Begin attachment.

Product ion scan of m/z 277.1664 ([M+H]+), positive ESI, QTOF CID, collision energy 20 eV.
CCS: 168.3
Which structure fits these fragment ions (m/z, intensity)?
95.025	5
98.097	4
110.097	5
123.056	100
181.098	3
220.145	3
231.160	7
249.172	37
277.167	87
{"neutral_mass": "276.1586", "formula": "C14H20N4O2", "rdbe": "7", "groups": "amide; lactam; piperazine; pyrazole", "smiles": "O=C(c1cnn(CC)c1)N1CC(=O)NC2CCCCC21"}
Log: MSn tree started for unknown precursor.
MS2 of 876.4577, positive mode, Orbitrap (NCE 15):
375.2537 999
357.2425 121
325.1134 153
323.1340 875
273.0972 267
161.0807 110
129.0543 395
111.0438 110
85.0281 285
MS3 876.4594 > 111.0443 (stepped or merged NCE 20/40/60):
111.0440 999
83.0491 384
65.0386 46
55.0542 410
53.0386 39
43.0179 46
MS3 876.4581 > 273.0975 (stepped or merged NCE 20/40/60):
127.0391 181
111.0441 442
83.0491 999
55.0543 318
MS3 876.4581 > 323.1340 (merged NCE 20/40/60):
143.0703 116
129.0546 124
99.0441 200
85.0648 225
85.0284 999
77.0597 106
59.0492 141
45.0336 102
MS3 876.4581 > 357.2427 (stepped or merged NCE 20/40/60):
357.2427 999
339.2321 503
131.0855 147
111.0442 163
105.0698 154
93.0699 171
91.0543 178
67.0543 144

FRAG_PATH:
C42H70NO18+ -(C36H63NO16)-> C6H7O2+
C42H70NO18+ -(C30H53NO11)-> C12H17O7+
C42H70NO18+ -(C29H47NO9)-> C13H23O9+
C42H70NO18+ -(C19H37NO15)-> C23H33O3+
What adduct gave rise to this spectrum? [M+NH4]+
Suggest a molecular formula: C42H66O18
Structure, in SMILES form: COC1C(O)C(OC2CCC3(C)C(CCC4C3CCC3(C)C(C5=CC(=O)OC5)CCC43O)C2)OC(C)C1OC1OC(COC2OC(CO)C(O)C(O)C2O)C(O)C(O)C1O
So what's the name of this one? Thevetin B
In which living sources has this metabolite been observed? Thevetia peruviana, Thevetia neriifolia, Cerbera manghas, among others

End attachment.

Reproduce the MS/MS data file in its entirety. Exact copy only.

Product ion scan of m/z 277.1664 ([M+H]+), positive ESI, QTOF CID, collision energy 20 eV.
CCS: 168.3
Which structure fits these fragment ions (m/z, intensity)?
95.025	5
98.097	4
110.097	5
123.056	100
181.098	3
220.145	3
231.160	7
249.172	37
277.167	87
{"neutral_mass": "276.1586", "formula": "C14H20N4O2", "rdbe": "7", "groups": "amide; lactam; piperazine; pyrazole", "smiles": "O=C(c1cnn(CC)c1)N1CC(=O)NC2CCCCC21"}
Log: MSn tree started for unknown precursor.
MS2 of 876.4577, positive mode, Orbitrap (NCE 15):
375.2537 999
357.2425 121
325.1134 153
323.1340 875
273.0972 267
161.0807 110
129.0543 395
111.0438 110
85.0281 285
MS3 876.4594 > 111.0443 (stepped or merged NCE 20/40/60):
111.0440 999
83.0491 384
65.0386 46
55.0542 410
53.0386 39
43.0179 46
MS3 876.4581 > 273.0975 (stepped or merged NCE 20/40/60):
127.0391 181
111.0441 442
83.0491 999
55.0543 318
MS3 876.4581 > 323.1340 (merged NCE 20/40/60):
143.0703 116
129.0546 124
99.0441 200
85.0648 225
85.0284 999
77.0597 106
59.0492 141
45.0336 102
MS3 876.4581 > 357.2427 (stepped or merged NCE 20/40/60):
357.2427 999
339.2321 503
131.0855 147
111.0442 163
105.0698 154
93.0699 171
91.0543 178
67.0543 144

FRAG_PATH:
C42H70NO18+ -(C36H63NO16)-> C6H7O2+
C42H70NO18+ -(C30H53NO11)-> C12H17O7+
C42H70NO18+ -(C29H47NO9)-> C13H23O9+
C42H70NO18+ -(C19H37NO15)-> C23H33O3+
What adduct gave rise to this spectrum? [M+NH4]+
Suggest a molecular formula: C42H66O18
Structure, in SMILES form: COC1C(O)C(OC2CCC3(C)C(CCC4C3CCC3(C)C(C5=CC(=O)OC5)CCC43O)C2)OC(C)C1OC1OC(COC2OC(CO)C(O)C(O)C2O)C(O)C(O)C1O
So what's the name of this one? Thevetin B
In which living sources has this metabolite been observed? Thevetia peruviana, Thevetia neriifolia, Cerbera manghas, among others